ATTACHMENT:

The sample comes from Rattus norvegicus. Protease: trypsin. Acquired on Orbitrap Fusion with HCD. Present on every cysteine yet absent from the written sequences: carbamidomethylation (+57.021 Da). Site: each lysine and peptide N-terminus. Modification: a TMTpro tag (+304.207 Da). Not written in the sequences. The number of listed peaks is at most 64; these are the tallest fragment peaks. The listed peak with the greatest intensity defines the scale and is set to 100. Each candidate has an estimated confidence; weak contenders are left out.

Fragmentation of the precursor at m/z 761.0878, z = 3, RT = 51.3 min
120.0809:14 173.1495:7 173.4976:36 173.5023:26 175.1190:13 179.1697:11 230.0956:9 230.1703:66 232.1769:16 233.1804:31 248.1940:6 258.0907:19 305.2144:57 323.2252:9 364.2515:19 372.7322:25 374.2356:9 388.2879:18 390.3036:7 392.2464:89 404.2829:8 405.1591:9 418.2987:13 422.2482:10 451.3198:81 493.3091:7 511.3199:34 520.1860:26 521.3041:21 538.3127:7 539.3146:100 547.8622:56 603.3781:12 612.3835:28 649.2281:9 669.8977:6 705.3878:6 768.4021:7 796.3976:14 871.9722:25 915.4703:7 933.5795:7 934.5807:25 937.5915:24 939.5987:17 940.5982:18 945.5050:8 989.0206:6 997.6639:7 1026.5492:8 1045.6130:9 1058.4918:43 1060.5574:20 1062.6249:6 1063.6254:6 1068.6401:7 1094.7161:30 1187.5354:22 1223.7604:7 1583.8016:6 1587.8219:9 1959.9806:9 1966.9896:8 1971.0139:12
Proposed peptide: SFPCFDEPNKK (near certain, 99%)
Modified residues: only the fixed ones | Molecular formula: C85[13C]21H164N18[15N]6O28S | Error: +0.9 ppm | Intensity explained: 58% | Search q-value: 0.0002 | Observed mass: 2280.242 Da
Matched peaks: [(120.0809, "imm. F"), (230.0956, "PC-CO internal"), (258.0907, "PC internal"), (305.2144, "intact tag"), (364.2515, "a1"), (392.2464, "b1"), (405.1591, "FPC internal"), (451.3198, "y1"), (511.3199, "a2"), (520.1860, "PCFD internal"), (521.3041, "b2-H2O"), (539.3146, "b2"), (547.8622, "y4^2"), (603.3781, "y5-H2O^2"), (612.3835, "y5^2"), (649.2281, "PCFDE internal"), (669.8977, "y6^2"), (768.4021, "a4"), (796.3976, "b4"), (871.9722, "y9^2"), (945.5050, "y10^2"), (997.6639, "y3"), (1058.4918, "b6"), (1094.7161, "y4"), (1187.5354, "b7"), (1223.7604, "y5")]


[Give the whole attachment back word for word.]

The sample comes from Rattus norvegicus. Protease: trypsin. Acquired on Orbitrap Fusion with HCD. Present on every cysteine yet absent from the written sequences: carbamidomethylation (+57.021 Da). Site: each lysine and peptide N-terminus. Modification: a TMTpro tag (+304.207 Da). Not written in the sequences. The number of listed peaks is at most 64; these are the tallest fragment peaks. The listed peak with the greatest intensity defines the scale and is set to 100. Each candidate has an estimated confidence; weak contenders are left out.

Fragmentation of the precursor at m/z 761.0878, z = 3, RT = 51.3 min
120.0809:14 173.1495:7 173.4976:36 173.5023:26 175.1190:13 179.1697:11 230.0956:9 230.1703:66 232.1769:16 233.1804:31 248.1940:6 258.0907:19 305.2144:57 323.2252:9 364.2515:19 372.7322:25 374.2356:9 388.2879:18 390.3036:7 392.2464:89 404.2829:8 405.1591:9 418.2987:13 422.2482:10 451.3198:81 493.3091:7 511.3199:34 520.1860:26 521.3041:21 538.3127:7 539.3146:100 547.8622:56 603.3781:12 612.3835:28 649.2281:9 669.8977:6 705.3878:6 768.4021:7 796.3976:14 871.9722:25 915.4703:7 933.5795:7 934.5807:25 937.5915:24 939.5987:17 940.5982:18 945.5050:8 989.0206:6 997.6639:7 1026.5492:8 1045.6130:9 1058.4918:43 1060.5574:20 1062.6249:6 1063.6254:6 1068.6401:7 1094.7161:30 1187.5354:22 1223.7604:7 1583.8016:6 1587.8219:9 1959.9806:9 1966.9896:8 1971.0139:12
Proposed peptide: SFPCFDEPNKK (near certain, 99%)
Modified residues: only the fixed ones | Molecular formula: C85[13C]21H164N18[15N]6O28S | Error: +0.9 ppm | Intensity explained: 58% | Search q-value: 0.0002 | Observed mass: 2280.242 Da
Matched peaks: [(120.0809, "imm. F"), (230.0956, "PC-CO internal"), (258.0907, "PC internal"), (305.2144, "intact tag"), (364.2515, "a1"), (392.2464, "b1"), (405.1591, "FPC internal"), (451.3198, "y1"), (511.3199, "a2"), (520.1860, "PCFD internal"), (521.3041, "b2-H2O"), (539.3146, "b2"), (547.8622, "y4^2"), (603.3781, "y5-H2O^2"), (612.3835, "y5^2"), (649.2281, "PCFDE internal"), (669.8977, "y6^2"), (768.4021, "a4"), (796.3976, "b4"), (871.9722, "y9^2"), (945.5050, "y10^2"), (997.6639, "y3"), (1058.4918, "b6"), (1094.7161, "y4"), (1187.5354, "b7"), (1223.7604, "y5")]